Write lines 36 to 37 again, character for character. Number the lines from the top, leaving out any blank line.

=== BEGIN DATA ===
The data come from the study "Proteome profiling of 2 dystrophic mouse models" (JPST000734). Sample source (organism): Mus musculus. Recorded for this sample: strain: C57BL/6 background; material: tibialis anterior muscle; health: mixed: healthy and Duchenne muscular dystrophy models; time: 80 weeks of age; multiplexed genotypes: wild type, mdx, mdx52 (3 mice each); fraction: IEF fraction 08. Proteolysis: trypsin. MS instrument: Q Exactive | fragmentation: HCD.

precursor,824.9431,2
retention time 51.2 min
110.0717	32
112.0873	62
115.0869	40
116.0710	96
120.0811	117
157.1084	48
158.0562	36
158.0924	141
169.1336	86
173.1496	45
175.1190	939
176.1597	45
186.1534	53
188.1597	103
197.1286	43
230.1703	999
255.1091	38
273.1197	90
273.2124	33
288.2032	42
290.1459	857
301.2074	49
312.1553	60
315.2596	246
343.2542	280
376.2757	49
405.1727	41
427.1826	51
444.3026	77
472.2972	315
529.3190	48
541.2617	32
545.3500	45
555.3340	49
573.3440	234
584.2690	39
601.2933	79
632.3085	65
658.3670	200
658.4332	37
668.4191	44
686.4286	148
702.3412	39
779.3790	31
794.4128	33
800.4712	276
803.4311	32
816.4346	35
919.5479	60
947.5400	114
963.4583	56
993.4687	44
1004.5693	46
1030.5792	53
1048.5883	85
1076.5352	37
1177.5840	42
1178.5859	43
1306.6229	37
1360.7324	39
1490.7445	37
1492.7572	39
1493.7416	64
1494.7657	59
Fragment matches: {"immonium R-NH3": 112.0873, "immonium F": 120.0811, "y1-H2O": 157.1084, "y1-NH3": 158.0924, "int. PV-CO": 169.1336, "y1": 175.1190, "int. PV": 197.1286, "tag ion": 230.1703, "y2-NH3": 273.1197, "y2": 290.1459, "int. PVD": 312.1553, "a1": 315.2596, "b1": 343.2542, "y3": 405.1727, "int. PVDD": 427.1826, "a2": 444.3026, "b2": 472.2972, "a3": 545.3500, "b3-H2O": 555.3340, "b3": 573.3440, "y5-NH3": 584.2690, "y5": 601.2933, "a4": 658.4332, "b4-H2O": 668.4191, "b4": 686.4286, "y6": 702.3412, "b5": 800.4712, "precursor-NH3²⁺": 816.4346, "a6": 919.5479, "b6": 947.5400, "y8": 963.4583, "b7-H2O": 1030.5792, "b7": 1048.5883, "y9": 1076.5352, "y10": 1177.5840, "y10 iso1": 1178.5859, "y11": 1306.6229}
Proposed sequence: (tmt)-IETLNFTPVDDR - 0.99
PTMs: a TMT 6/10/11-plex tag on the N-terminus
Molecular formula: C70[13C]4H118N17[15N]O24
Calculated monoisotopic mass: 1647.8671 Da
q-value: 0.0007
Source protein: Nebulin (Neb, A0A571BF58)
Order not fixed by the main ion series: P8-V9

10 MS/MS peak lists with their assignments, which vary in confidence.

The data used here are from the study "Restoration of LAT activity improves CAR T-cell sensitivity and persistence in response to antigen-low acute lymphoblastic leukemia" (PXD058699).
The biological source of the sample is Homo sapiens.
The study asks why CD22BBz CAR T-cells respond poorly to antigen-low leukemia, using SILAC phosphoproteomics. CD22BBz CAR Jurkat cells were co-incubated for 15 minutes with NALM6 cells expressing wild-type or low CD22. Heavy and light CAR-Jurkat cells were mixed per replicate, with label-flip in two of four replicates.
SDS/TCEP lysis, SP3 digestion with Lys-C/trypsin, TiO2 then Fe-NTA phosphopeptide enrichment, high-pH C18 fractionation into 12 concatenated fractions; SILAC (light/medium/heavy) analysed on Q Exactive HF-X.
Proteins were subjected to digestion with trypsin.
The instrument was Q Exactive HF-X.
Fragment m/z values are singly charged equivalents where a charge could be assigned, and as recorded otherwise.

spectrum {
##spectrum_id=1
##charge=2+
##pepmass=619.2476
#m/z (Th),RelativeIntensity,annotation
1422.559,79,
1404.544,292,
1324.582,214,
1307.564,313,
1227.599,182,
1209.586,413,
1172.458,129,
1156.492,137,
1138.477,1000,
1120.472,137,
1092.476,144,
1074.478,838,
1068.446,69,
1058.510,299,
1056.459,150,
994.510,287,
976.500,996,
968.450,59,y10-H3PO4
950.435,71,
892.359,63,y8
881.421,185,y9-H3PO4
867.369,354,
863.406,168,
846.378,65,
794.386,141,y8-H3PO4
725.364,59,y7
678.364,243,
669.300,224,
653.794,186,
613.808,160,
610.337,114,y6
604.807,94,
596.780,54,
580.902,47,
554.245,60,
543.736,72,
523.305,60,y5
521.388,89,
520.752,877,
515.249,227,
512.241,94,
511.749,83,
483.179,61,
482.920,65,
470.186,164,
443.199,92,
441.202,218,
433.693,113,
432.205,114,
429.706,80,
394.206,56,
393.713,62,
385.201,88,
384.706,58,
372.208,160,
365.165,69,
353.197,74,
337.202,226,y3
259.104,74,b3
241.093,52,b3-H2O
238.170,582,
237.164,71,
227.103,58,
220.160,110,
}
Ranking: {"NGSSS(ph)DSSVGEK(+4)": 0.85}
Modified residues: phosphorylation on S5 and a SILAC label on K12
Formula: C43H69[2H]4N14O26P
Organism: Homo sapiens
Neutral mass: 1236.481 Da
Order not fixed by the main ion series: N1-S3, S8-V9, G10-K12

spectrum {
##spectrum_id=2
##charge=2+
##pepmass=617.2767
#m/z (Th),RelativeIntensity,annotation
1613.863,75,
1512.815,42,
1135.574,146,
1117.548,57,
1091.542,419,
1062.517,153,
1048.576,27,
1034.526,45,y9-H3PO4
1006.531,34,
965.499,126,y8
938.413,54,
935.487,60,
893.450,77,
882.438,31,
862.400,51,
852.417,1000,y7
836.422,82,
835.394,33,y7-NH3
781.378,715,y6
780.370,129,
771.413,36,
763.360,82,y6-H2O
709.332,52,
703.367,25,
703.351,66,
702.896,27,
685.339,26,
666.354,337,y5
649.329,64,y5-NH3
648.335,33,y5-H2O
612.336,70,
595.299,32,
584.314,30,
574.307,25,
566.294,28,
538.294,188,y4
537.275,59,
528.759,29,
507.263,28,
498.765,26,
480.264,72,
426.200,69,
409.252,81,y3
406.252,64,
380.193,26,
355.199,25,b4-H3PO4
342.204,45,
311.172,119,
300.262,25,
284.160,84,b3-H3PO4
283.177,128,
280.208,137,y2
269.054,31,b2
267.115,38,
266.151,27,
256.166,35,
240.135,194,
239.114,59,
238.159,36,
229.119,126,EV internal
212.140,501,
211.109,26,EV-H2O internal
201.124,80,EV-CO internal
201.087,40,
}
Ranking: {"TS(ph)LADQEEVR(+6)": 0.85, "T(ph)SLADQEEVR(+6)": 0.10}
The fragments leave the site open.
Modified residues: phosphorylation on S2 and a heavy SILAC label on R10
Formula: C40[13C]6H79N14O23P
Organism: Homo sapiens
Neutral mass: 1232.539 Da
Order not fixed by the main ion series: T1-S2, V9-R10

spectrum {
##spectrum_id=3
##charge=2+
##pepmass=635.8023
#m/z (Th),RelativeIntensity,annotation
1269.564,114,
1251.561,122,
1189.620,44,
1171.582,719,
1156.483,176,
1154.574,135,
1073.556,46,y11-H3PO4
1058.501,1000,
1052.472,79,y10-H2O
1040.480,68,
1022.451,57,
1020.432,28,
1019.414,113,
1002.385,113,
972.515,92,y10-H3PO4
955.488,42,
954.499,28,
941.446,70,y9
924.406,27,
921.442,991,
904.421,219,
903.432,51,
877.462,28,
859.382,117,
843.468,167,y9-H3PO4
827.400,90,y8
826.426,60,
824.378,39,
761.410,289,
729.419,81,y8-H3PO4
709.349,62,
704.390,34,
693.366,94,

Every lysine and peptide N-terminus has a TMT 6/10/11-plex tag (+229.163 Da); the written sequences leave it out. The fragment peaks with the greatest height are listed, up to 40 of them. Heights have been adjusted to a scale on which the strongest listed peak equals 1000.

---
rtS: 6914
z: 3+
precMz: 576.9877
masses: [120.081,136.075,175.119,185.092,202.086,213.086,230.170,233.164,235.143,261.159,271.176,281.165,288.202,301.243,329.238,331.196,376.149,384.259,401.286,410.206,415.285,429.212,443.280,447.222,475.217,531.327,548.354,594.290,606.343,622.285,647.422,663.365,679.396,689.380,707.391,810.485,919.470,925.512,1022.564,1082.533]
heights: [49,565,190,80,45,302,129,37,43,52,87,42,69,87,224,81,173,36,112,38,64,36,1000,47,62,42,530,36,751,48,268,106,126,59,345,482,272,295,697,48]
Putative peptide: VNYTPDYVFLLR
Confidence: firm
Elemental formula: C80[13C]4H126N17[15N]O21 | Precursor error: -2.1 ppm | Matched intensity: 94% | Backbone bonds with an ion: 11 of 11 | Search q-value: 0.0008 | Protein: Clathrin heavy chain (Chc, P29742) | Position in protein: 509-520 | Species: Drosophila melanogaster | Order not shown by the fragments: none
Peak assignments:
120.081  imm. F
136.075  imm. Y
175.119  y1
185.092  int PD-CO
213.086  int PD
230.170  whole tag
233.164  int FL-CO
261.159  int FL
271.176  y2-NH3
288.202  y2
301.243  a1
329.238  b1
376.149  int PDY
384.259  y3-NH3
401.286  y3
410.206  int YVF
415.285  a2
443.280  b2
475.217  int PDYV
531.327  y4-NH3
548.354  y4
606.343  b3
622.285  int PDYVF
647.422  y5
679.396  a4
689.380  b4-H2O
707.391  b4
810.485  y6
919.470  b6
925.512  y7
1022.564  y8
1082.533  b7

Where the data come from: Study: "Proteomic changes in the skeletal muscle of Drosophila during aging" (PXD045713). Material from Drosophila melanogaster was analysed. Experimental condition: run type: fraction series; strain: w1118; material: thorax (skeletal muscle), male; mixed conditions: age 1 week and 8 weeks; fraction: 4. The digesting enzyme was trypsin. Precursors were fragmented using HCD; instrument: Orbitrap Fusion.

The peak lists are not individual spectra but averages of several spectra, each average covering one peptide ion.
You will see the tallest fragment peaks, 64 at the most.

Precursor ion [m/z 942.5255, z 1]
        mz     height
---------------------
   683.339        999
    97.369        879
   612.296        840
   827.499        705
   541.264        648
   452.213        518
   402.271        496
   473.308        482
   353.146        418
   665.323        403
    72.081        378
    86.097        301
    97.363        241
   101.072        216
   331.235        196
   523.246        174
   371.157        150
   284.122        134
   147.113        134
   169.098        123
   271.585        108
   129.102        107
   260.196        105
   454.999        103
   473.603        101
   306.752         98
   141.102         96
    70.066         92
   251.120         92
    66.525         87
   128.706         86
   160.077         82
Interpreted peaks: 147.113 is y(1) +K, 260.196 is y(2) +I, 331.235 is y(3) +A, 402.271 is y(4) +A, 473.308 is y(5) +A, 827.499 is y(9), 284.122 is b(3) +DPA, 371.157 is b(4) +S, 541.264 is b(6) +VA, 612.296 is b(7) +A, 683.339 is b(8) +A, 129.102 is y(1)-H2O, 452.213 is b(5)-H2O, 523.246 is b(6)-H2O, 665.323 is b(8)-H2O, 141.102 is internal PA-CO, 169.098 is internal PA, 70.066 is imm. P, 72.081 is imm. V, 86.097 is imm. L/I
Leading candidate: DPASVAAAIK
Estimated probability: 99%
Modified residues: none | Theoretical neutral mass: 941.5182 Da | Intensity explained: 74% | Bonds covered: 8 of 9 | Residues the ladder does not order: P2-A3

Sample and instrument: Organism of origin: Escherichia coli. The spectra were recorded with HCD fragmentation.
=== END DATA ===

545.3500	45
555.3340	49